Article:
As The Crow Flies


I read somewhere, a long time ago, that the nursery rhyme "Ring-a-ring o' Roses" was suspected to have been about The Black Death (or some other pandemic). I was fascinated by the dark and grisly origin of a children's playground game and noticed its not an isolated case.

One of the most appealing things about Fairytales is that many of them are very dark, lots of axe-chopping, wolf slaughtering, pig eating and witch murdering topped off with some really bittersweet endings. There's a dark streak in children where just a little bit of scary is a good thing. Roald Dahl's books, like Charlie and the Chocolate Factory and his book of Revolting Rhymes, are appealing to children for that very reason. Dahl had no problem putting the children in his stories into very dark situations.

I recall as a young child being on vacation with my family and coming across a small bridge across a stream. We were somewhere in the Highlands of Scotland so the place was quiet and isolated. It was here that my dad told me the story of the Three Billy Goats Gruff. The idea of a troll underneath the bridge captivated me and scared me a little...even though the bridge was barely a foot high.

So, years later when I wanted to build some background for characters and stories, I started writing some poetry. I'm no poet but I thought I'd give it a try. I wanted to write in a style that would be interesting to children but just a little bit dark. I wanted the poem to be more of a metaphor for whatever your imagination could dream up.

I still don't consider myself a poet but it was a fun exercise.

With apologies to all the real poets out there! :0)


"As The Crow Flies. . ." 

A Ravenous horde
darkens the skies.
Take hold my hand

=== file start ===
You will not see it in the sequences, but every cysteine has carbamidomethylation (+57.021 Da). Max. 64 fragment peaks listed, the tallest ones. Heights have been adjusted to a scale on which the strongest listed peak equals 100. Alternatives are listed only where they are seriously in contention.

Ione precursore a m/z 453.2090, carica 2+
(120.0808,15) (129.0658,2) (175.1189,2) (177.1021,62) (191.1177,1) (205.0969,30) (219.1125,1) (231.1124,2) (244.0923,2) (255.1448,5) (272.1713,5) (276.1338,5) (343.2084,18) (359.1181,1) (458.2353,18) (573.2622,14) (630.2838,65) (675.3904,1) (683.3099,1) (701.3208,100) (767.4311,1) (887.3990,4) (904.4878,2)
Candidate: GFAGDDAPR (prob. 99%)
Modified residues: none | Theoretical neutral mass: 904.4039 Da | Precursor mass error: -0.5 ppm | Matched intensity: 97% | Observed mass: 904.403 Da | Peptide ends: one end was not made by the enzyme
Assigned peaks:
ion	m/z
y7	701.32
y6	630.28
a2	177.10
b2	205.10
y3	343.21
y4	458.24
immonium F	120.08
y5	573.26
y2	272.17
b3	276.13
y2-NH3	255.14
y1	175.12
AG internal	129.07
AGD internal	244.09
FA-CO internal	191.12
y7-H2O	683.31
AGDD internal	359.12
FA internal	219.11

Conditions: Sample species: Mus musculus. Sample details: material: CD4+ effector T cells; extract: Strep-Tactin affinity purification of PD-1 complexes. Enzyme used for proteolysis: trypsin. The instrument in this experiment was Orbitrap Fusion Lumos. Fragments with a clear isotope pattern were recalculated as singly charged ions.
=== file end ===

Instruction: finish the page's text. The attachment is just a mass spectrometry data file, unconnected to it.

As the Crow flies.

Swallow the children
Enraptured by lies
Swift, full of sorrow
As the Crow flies.

Smiles on their faces
Dead, Eagle eyes
Watchful till evening
As the Crow flies.

Nightingale graceful
Everyone dies.
A blanket of stars
As the Crow flies.


                    

GSY


Comments

  1. I'm no poet either, but I like it in small doses (like this one - I like the structure and tone of it). What an interesting idea to turn to poetry for character and prose development!

    I always believe that other writing is essential to keep your primary writing fresh and fluid. Poetry would not have been on my own list to do so, but I like this idea as a possibility. I was just reading a novel where one of the characters believes poetry is the single best writing form for emotional exploration. I don't know if I agree with that, but there is a lot to be said for the poetic form that can take a writer (and reader) in all kinds of directions.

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    1. The poem was written eons ago but I do still tend to work hard on background and history for my characters and story ideas. I like building textures and I just felt this helped. It was a fun exercise.

      Thanks for stopping by and leaving a thoughtful comment. :0)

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